An update on ASP.NET Core 1.0 RC2
What's going on with ASP.NET Core 1.0 RC2? Why is RC2 taking so long over RC1 and what's going to happen between now and the final release? I talked to architect David Fowler about this and tried to put together some clear answers.
This stuff is kind of deep and shows "how the sausage gets made" so the TL;DR version of this is "the guts are changing for the better and it's taking longer than we thought it would to swap out the guts."
That said, ASP.NET Core RC2 has some high level themes:
Re-plat on top of the .NET CLI
This is the biggest one and there are quite a few changes and tweaks made to the hosting model to support this. The way your application boots up is completely different. I'd encourage you to take a look at the https://github.com/aspnet/cli-samples. Some of the changes are very subtle but important. We baked a bunch of assumptions into DNX specific for web applications and now we're building on top of a tool chain that doesn't assume a web application is the only target and we have to account for that.
There were a couple of fundamental things affected by this move:
- How do you get the tool chain and shared runtime?
- The API used to find dependencies at runtime ILibraryManager
- The API used to find compilation assemblies at runtime ILibraryExporter
- There's no dnvm replacement
- Visual Studio Tooling (UI) support needs to use the new CLI
- OmniSharp needs to use the new CLI
- What's the dnx-watch successor?
The list goes on and on. I'd suggest watching the ASP.NET Community stand up as we're pretty transparent about where we are in the process. We just got everyone internally using builds of Visual Studio that have CLI support this last week.
The new .NET CLI (again, replacing DNX) will be the most de-stabilizing change in RC2. This is a good intro to where things are headed https://vimeo.com/153212604. There's been tons of changes since then but it's still a good overview.
Moving to netstandard
This has been a long time coming and is a massive effort to get class library authors to move to the next phase of PCL. This is critical to get right so that everyone can have their favorite packages working on .NET Core, and as such, working everywhere.
We're looking at all of the patterns that we have invented over the last 2 years and making sure it's consistent across the entire stack. One example of that is the options API. We went through the entire stack and made sure that we were using them consistently in middleware and other places. That is a breaking change but it's an important one.
Other examples of this include things like making sure we have the right extension methods in places and that it looks like they were designed in a coherent manner (logging is an example).
Other small things:
- Remove the service locator pattern as much as we can. Some of this requires API change.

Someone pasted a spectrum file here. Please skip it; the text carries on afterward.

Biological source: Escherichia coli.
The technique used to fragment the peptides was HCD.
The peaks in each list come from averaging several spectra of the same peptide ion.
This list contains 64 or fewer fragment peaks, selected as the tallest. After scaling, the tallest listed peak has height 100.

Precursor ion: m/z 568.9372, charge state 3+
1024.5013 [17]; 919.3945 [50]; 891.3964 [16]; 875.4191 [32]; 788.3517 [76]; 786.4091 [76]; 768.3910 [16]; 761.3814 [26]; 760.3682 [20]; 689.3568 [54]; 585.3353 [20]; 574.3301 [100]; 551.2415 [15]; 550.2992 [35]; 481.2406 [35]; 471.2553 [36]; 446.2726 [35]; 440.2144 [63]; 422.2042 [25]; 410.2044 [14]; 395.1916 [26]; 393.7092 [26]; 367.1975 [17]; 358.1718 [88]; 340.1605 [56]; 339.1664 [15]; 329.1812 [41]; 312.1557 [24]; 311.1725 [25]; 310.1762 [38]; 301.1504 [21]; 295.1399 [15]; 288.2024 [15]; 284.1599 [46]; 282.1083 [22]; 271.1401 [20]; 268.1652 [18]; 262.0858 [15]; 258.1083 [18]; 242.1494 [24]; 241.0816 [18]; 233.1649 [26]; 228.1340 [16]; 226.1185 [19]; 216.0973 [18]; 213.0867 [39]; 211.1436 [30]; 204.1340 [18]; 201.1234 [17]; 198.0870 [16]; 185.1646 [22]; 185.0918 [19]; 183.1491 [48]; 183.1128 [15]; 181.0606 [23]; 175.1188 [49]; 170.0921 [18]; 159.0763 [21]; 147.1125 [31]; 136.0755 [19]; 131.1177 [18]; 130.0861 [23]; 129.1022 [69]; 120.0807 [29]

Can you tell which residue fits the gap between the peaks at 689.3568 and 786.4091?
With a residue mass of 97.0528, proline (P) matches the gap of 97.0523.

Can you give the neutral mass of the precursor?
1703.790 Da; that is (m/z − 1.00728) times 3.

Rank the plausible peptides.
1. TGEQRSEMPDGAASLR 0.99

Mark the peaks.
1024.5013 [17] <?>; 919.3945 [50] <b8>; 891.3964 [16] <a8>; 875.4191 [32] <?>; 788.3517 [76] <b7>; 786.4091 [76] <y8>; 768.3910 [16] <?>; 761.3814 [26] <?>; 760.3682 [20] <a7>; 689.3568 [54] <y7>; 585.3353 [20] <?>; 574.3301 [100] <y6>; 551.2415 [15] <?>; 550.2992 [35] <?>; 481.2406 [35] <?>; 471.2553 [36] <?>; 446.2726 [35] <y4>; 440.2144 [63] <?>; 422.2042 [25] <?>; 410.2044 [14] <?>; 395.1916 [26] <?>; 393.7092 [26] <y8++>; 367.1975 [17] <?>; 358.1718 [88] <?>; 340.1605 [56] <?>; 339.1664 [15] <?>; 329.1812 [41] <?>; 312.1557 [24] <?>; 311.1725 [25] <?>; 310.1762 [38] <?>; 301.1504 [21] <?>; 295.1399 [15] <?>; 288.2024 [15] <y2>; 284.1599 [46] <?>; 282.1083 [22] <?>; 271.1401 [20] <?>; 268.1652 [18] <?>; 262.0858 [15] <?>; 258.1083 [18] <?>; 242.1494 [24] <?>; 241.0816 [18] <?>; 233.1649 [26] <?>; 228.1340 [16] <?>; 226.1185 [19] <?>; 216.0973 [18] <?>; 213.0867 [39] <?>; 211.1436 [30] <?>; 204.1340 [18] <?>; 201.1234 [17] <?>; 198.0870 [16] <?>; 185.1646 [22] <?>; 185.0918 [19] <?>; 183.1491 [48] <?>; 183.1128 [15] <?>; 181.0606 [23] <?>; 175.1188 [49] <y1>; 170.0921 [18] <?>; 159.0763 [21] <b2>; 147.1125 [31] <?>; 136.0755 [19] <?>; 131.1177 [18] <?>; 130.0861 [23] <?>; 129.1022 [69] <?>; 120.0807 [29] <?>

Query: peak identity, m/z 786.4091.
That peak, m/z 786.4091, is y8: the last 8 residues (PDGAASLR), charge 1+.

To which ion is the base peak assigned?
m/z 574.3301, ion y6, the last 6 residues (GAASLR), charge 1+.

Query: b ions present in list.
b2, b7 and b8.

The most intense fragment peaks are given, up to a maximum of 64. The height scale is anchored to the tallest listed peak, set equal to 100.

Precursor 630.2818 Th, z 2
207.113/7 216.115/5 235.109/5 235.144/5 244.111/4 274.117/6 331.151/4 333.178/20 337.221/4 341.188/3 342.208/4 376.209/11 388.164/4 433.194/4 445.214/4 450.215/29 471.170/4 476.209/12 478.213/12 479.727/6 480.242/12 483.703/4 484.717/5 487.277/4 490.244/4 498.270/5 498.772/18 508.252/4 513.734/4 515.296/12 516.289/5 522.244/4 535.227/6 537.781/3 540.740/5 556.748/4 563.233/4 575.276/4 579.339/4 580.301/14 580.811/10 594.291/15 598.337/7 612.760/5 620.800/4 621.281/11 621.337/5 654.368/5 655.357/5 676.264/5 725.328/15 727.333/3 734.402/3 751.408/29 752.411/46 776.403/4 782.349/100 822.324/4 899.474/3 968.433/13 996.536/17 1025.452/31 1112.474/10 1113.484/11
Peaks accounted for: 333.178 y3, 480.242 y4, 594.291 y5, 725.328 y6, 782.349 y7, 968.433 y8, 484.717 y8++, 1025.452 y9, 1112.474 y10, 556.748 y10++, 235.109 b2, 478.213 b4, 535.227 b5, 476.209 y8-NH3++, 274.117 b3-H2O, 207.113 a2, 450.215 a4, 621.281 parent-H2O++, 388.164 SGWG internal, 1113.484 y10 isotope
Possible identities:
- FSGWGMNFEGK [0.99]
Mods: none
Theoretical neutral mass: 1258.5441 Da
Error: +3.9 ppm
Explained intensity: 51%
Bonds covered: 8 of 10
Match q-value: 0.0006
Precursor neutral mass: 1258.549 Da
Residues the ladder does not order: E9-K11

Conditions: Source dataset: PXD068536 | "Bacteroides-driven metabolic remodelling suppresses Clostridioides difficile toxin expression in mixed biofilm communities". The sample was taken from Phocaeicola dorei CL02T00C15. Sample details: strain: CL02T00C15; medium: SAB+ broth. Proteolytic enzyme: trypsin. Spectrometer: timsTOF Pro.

- Making sure we have the right set of DI abstractions so that DI vendors can properly plug into the stack.
- Taking the time to look at feedback we're receiving to make sure we're doing the right things. This is ongoing, but if there are small changes we can make that solve a common issue people are having, we'll make that change while we still have this freedom.
- Change how we plug in and configure servers in our Hosting APIs https://github.com/aspnet/KestrelHttpServer/pull/741
Fundamentals - Stress, Security, Performance
This is always ongoing but now that most of the features are done, we have more time to spend on making things like Kestrel (the web/app server) rock solid and secure.
We're also doing more stress runs to make sure the stack is very stable memory wise and to make sure nothing crashes .
This is part of fundamentals but deserves to be called out specifically. We're still making changes to make sure things are very "performant." Some of these are tweaks that don't affect consuming code, others are actual design changes that affect API. MVC is getting tons of love in this area (https://github.com/aspnet/Mvc/pull/4108). HttpAbstractions and other higher level APIs are also getting lots of love https://github.com/aspnet/HttpAbstractions/pull/556 to make sure we reduce allocations for things like file upload.
We're also looking at higher level scenarios to make sure that not only focusing on microbenchmarks. You can see some of them at https://github.com/aspnet/Performance/tree/dev/testapp.
Techempower is still on our radar and we're running the plain text benchmark on similar hardware now and comparing against the competition (we're in the top 10 right now!) and we'll hope to be there and official for RTM.
I hope this gives you some context. We'll cover this and more every week on the Community Standup as we move towards RC2, then on to RTM on three platforms!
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